two women pose next to a Women in Defense banner
Alabama Associate State Climatologist Dr. Lee Ellenburg, and Alabama Drought Reach Program Coordinator Brianne Minton observe corn tasseling in a corn field in Huntsville, AL. Corn tasseling is a critical time where the corn crop needs water for pollination.
Courtesy Liz Junod

The high heat, oppressive humidity, and periods of little to no rainfall typical of Alabama summers can cause flash droughts that threaten agriculture, the state’s largest industry. Alabama Drought Reach, a new climate program housed at The University of Alabama in Huntsville (UAH), aims to improve communication between scientists and farmers during times of drought.

This program is a partnership between the Alabama Office of the State Climatologist at UAH, a part of the University of Alabama System, and the Auburn University Water Resources Center with support from the Alabama Cooperative Extension System and the Alabama Agricultural Experiment Station.

“The goal of Alabama Drought Reach is to improve drought literacy across the state of Alabama,” says Brianne Minton, program coordinator. “Not only will it benefit our farmers and the state climate office, but it will also serve as a valuable tool for the general public to understand how their food and necessities are impacted by drought.”

Alabama Drought Reach is an Auburn University Water Resources Center program. Minton’s office is located at UAH to foster in-person collaboration with the state climate office.

“Partnering with Auburn University in this capacity allows each of us to combine our unique strengths, better serving our farmers across Alabama,” says Dr. Lee Ellenburg, associate state climatologist.

Ellenburg oversees setting Alabama’s drought levels each week. His report helps determine the classifications of drought, which could allow farmers to receive state and federal drought assistance.

The state climate office uses satellite remote sensing, weather models and in-situ data to understand how temperature, humidity, soil moisture and precipitation can cause dry-downs during the summer.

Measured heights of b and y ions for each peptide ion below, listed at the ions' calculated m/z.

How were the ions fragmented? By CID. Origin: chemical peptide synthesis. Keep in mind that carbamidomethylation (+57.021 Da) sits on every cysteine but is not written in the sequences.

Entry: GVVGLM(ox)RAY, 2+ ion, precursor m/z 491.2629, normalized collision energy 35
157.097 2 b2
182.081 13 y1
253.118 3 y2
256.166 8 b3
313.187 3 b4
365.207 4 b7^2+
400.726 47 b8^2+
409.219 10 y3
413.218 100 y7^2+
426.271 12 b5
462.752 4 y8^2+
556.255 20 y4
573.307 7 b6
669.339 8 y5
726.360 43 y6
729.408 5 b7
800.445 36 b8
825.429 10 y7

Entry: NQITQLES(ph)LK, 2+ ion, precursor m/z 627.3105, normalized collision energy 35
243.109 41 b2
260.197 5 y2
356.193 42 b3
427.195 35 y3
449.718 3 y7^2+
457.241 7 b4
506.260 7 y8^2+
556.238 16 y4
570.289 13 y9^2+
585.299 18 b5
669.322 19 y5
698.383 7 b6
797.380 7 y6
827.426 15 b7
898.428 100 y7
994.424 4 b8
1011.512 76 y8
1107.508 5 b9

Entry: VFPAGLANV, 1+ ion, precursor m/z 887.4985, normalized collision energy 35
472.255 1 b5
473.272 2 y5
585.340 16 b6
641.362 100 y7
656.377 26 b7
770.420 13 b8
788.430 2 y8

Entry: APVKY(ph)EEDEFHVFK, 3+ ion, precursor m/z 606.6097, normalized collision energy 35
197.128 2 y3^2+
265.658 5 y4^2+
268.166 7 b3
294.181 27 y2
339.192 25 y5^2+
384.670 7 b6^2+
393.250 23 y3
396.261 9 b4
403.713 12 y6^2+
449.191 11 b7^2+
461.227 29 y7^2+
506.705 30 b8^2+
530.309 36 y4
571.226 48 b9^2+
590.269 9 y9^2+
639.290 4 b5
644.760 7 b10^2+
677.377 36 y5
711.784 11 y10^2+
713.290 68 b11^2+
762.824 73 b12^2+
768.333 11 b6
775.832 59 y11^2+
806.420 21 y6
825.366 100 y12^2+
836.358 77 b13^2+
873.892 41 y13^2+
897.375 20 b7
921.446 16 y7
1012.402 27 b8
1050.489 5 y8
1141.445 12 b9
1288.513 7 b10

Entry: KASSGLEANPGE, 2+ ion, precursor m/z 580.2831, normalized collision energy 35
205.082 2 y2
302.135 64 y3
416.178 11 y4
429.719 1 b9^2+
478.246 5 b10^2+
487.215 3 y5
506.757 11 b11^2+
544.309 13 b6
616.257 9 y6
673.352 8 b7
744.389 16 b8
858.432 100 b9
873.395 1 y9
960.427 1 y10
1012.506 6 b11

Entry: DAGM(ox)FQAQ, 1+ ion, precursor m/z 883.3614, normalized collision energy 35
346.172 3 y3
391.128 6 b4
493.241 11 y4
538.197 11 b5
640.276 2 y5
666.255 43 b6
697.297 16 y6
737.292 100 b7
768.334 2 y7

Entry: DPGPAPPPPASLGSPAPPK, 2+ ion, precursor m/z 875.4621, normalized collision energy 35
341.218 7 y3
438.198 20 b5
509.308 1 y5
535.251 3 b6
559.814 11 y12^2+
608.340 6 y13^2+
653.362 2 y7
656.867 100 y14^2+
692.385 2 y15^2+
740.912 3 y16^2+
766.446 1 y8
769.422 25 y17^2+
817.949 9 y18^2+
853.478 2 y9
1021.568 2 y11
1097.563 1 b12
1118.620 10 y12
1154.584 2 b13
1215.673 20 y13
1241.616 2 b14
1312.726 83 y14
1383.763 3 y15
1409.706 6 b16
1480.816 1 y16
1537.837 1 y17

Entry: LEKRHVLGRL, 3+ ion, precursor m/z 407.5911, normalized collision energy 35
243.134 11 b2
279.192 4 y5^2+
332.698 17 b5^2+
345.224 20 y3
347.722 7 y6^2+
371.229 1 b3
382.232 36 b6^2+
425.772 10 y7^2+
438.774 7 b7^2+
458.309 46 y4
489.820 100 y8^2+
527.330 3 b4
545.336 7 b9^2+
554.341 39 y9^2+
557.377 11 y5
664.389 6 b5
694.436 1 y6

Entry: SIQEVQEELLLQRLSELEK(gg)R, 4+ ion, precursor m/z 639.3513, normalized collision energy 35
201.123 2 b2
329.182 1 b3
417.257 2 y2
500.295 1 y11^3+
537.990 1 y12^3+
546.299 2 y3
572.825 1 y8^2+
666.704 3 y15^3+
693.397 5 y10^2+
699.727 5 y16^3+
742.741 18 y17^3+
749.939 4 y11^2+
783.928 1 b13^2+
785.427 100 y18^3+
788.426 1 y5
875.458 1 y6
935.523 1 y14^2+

“But how Alabama’s crops are impacted is what really defines drought,” Ellenburg says, “We need to know from farmers how their crops are impacted by the weather.”

To help collect weekly information on the status of Alabama’s crops, the Alabama Drought Reach program will build a direct pipeline of communication between farmers and the state climate office, with extension and experiment station personnel serving as liaisons.

Agents will be trained to monitor specific farm sites by taking photos and measuring the scale of wetness weekly. The scale of wetness is determined based on the crop’s critical growth stage and how the crop is faring throughout the growing season. Then they will input the scale of wetness information and photos into an app.

“This information will allow the state climate office to relay to the United States Drought Monitor the justification as to why Alabama should be in a certain classification of drought based on how crops are impacted by weather conditions weekly,” Ellenburg says.

In return, the objective data the state climate office produces will be funneled by the Alabama Drought Reach program to extension and experiment station personnel to be disseminated to farmers within their counties.

To stay informed on the latest drought information for the state of Alabama, follow Alabama Drought Reach program Twitter handle, @ALDroughtReach.